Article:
The striking North Face of the Bernese Alps is the result of a steep rise of rocks from the depths following a collision of two tectonic plates. This steep rise gives new insight into the final stage of mountain building and provides important knowledge with regard to active natural hazards and geothermal energy. The results from researchers at the University of Bern and ETH Zürich are being published in the Scientific Reports specialist journal.
Mountains often emerge when two tectonic plates converge, where the denser oceanic plate subducts beneath the lighter continental plate into Earth's mantle according to standard models. But what happens if two continental plates of the same density collide, as was the case in the area of the Central Alps during the collision between Africa and Europe?
Geologists and geophysicists at the University of Bern and ETH Zürich examined this question. They constructed the 3D geometry of deformation structures through several years of surface analysis in the Bernese Alps. With the help of seismic tomography, similar to ultrasound examinations on people, they also gained additional insight into the deep structure of Earth's crust and beyond down to depths of 400 km in Earth's mantle.
Viscous rocks from the depths
A reconstruction based on this data indicated that the European crust's light, crystalline rocks cannot be subducted to very deep depths but are detached from Earth's mantle in the lower earth's crust and are consequently forced back up to Earth's surface by buoyancy forces. Steep fault zones are formed here, which push through Earth's crust and facilitate the steep rise of rocks from the depths. There are textbook examples of these kinds of fault zones in the Hasli valley, where they appear as scars in form of morphological incisions impressively cutting through the glacially polished granite landscape.
The detachment of Earth's crust and mantle takes place at a depth of 25-30 kilometres. This process is triggered by the slow sinking and receding of the European plate in the upper earth's mantle towards the north. In specialist terminology, this process is called slab rollback. The high temperatures at these depths make the lower crust's rocks viscous, where they can subsequently be forced up by buoyant uplift forces.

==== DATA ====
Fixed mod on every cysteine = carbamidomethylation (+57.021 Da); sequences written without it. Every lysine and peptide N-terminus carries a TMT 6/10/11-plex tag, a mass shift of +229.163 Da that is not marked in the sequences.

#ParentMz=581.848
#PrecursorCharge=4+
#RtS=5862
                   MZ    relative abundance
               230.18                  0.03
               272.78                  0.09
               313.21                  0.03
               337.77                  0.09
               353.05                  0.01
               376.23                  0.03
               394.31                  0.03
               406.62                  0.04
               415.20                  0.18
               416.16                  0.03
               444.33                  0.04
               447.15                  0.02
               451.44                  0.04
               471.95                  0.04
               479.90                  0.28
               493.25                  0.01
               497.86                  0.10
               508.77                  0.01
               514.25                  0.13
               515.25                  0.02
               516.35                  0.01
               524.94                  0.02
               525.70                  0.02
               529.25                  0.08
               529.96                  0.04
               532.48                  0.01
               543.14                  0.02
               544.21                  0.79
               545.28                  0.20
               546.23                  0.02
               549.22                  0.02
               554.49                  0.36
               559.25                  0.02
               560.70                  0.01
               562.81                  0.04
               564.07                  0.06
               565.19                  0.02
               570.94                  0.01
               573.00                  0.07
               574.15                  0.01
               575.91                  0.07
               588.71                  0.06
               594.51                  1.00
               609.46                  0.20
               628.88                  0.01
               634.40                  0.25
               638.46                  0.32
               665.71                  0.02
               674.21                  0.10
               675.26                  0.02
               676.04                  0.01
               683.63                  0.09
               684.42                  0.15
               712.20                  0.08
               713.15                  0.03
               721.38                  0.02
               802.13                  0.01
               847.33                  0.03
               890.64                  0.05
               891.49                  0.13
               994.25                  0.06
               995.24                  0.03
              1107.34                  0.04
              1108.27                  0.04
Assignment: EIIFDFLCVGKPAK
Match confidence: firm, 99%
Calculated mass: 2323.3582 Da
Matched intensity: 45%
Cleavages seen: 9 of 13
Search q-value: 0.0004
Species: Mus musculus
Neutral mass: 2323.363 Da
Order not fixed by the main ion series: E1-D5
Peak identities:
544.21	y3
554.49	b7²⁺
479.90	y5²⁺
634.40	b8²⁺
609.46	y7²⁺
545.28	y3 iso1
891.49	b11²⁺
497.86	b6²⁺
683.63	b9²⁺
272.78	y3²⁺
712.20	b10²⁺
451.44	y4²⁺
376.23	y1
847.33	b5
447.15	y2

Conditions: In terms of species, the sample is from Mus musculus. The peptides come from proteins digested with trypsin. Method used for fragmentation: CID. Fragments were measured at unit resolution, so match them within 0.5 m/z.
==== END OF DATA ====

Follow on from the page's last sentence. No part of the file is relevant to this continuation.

Together with surface erosion, it is this steep rise of the rocks from lower to mid-crustal levels which is responsible for the Bernese Alps' steep north front today (Titlis -- Jungfrau region -- Blüemlisalp range). The uplift data in the range of one millimetre per year and today's earthquake activity indicate that the process of uplift from the depths is still in progress. However, erosion on Earth's surface causes continuous ablation which is why the Alps do not carry on growing upwards endlessly.
Important for natural hazards and geothermal energy
The analysis of the steep fault zones are not just of scientific interest though. The seismic partly still active faults are responsible for the rocks weathering more intensively on the surface and therefore landslides and debris flows occurring, for example in the Halsi valley in the extremely steep areas of the Spreitlaui or Rotlaui. The serious debris flows in the Guttannen area are based, among other things, on this structural preconditioning of the host rocks. The leakage of warm hydrothermal water, which it is important to explore for geothermal energy and the 2050 energy policy, can be traced directly back to the brittle fracturing of the upper earth's crust and the seeping in of cold surface waters. The water is heated up in the depths and arrives at the surface again through the steep fault zones -- for example, in the Grimsel region. In this sense, the new findings lead to a deeper understanding of surface processes, which influence our infrastructures, for example the transit axes (rail, roads) through the Alps.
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